LONDON (Reuters) - English football’s new poster boy, Dele Alli, turns 21 on Tuesday with new figures suggesting he is the most productive young player in Europe.
The Tottenham midfielder has drawn rave reviews after scoring 16 goals this season and proved a driving force behind Spurs’ dogged pursuit of Chelsea at the top of the Premier League.
His scintillating form has alerted a host of clubs across Europe with British media predicting Spurs will face a battle to hang on to their hottest property this summer.
Already his impact is being compared to that of Michael Owen and Wayne Rooney as youngsters, comparisons that will be reinforced by the fact that, in terms of goals and assists, he is outperforming every other under 21-year-old across Europe’s top five major leagues.
This season Alli has scored 16 goals and provided five assists (21 goal involvements), according to Opta, which puts him ahead of RB Leipzig’s Timo Werner (15, 4, 19), Monaco’s Kylian Mbappe (12, 5, 17) and Borussia Dortmund’s Ousmane Dembele (6, 9, 15). The much lauded Julian Brandt of Bayer Leverkusen (3, 6, 9) and Borussia Dortmund’s Christian Pulisic (3, 5, 8) are well down the table.
When Tottenham manager Mauricio Pochettino was told that, in total, Alli has more Premier League goals and assists (40) than Steven Gerrard, Frank Lampard, Paul Scholes and Cristiano Ronaldo before the age of 21, his response was ‘Wow, that’s unbelievable, no?’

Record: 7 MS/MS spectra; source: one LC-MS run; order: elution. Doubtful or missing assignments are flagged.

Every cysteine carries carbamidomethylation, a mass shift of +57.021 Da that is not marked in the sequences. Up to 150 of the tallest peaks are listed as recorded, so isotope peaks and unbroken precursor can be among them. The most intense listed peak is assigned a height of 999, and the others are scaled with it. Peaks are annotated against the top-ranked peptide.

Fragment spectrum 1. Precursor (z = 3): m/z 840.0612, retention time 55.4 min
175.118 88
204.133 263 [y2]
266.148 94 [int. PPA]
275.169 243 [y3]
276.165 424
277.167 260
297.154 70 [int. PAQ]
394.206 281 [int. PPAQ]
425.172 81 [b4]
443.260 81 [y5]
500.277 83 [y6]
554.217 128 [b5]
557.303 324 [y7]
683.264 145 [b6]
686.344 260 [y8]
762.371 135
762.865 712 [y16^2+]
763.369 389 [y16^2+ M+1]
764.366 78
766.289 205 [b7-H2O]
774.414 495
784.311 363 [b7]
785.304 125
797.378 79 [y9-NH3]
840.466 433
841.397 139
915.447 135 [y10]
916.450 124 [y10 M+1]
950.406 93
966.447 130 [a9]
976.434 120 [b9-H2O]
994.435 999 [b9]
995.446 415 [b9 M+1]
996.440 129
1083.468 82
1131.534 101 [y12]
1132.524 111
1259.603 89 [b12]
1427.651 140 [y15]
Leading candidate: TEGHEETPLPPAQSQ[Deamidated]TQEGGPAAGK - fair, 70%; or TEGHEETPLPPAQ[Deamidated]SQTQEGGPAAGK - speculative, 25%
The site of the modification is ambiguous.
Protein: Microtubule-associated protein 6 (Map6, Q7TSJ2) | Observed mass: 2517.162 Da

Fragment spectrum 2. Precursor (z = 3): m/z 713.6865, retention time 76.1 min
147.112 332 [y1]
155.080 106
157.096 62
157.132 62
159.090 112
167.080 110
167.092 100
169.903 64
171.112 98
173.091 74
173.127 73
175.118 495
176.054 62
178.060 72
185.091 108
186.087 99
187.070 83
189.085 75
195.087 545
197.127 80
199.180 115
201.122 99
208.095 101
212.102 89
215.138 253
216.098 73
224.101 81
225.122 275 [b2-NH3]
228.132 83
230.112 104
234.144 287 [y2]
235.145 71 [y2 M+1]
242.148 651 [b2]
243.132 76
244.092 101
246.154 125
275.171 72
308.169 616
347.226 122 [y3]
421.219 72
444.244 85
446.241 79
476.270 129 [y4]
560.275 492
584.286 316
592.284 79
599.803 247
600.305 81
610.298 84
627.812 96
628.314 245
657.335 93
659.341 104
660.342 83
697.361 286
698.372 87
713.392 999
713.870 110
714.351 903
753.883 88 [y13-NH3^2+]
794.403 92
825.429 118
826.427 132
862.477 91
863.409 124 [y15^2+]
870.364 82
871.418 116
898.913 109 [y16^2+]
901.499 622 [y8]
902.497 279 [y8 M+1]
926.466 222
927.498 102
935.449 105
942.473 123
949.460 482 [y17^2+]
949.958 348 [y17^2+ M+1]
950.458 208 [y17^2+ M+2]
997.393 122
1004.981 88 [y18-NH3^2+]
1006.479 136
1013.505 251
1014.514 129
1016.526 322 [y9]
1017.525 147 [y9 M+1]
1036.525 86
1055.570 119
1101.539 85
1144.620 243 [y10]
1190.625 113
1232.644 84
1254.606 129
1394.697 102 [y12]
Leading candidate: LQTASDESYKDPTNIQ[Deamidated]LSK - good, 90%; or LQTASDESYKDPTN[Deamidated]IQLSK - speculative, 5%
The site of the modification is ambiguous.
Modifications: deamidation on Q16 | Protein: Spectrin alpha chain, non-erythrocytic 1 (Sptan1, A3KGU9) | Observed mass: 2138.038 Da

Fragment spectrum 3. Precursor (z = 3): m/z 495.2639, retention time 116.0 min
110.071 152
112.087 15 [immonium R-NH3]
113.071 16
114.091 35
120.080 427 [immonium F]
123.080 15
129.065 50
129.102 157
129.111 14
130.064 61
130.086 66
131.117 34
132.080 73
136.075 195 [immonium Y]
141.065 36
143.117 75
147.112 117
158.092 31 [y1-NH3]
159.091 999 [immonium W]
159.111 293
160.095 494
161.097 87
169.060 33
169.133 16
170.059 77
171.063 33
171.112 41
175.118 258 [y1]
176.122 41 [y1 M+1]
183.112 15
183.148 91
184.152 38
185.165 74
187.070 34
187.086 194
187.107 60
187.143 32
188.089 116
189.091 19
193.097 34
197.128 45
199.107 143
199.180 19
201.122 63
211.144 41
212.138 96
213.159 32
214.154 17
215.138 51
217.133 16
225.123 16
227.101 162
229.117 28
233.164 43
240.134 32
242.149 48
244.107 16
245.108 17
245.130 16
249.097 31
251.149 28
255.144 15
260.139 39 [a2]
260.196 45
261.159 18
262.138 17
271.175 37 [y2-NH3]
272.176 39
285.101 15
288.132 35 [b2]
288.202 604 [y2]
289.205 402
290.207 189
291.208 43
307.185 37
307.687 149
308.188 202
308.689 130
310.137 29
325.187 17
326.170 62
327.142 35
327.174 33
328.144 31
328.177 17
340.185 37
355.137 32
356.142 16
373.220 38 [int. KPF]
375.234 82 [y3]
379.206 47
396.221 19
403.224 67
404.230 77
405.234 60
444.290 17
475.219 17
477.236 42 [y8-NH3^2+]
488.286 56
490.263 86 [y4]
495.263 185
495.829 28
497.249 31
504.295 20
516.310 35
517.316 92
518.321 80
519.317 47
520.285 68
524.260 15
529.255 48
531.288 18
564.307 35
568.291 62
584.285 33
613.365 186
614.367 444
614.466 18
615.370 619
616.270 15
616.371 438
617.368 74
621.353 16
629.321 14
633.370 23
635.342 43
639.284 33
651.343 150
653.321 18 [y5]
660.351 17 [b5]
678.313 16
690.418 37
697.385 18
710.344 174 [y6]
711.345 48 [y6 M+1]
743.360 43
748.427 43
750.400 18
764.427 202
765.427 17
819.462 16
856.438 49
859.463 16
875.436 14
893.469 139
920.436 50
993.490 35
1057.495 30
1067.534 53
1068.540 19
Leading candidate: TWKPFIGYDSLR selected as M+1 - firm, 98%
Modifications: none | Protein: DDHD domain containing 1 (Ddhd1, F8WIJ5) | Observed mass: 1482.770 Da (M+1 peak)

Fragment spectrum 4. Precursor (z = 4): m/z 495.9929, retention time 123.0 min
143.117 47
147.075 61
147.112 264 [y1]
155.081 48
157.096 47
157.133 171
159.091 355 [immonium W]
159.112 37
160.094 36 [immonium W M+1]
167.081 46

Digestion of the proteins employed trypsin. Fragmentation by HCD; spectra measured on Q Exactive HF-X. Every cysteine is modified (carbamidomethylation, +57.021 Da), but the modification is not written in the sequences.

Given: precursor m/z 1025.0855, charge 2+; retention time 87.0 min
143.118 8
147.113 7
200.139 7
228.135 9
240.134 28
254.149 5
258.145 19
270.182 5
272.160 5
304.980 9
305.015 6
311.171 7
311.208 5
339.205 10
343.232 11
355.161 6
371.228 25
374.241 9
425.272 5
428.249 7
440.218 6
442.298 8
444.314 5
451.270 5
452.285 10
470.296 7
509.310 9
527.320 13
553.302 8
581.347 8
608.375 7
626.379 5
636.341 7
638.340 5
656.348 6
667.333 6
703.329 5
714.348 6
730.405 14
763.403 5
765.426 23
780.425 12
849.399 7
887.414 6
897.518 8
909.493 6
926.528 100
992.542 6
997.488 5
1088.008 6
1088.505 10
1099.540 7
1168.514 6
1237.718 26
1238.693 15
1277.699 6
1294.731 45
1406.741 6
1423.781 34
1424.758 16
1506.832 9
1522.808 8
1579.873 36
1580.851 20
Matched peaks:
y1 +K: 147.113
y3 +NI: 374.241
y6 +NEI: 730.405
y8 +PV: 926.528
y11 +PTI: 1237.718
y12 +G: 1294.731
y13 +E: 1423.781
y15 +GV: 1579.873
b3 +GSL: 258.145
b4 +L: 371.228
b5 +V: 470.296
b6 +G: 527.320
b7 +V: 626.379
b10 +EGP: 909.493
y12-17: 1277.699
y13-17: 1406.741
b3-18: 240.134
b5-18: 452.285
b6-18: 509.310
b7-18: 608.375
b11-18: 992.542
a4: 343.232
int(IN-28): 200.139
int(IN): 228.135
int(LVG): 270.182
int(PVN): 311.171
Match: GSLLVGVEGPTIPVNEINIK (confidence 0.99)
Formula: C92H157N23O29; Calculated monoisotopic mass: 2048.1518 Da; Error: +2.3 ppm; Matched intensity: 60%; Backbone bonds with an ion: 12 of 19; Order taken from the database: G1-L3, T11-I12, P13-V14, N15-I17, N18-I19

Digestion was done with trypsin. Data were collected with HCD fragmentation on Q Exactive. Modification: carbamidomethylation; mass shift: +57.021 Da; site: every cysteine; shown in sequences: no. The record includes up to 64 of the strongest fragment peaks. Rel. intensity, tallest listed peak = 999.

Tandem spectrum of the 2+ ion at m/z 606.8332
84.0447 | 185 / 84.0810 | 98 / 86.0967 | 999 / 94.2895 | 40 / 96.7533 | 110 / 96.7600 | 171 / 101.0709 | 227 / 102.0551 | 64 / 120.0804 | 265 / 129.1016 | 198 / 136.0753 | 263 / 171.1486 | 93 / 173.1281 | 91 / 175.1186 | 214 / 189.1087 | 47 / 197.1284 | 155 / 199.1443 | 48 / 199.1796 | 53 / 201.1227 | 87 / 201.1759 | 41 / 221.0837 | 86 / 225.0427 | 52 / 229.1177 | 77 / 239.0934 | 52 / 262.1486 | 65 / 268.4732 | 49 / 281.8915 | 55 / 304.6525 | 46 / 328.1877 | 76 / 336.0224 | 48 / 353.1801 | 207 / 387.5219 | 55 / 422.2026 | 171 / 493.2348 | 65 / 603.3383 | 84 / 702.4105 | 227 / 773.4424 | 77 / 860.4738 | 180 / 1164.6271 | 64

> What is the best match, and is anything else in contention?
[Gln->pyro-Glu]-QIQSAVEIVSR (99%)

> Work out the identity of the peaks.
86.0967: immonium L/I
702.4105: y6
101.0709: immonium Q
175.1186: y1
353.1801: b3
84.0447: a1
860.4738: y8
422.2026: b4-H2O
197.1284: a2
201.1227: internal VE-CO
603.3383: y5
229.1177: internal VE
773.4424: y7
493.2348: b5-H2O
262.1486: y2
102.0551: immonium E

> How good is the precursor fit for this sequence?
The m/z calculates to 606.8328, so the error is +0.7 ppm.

“He’s special,” Pochettino told reporters after Spurs’ 4-0 destruction of Watford on Saturday, a game in which Alli scored the opener.
“He’s a bit different to all the players that play now at his age. He’s so experienced. His energy, his character, his quality. I think he is a unique player. He’s different to another, it’s so difficult to compare to another.”
Pochettino has been credited with playing a major part in Alli’s rise and, after deploying him in various roles from holding midfielder to attacking midfielder, has settled on a more advanced role this season as a support striker to the equally prolific Harry Kane.
The role suits a player blessed with quick feet and tireless energy and Pochettino is quick to recognise Alli’s talent.
“He’s a great. First of all a great kid, I think he’s a lovely, lovely person. And then he is a great player. And then, he is so young he can improve a lot, he can learn a lot, his potential is massive. But every day he’s improving, and every day he gets more mature. He’s improving in his skills, but in his character as well.”
Alli has a fiery side and was sent off for a bad tackle on Gent’s Brecht Dejaegere in the Europa League in February, but Pochettino says all he needs is love to bring out his best side.
“Of course he is young and he needs to improve, but he needs love. To improve, it’s not about to punch him or to punish him.”
Reporting by Neil Robinson; Editing by Amlan Chakraborty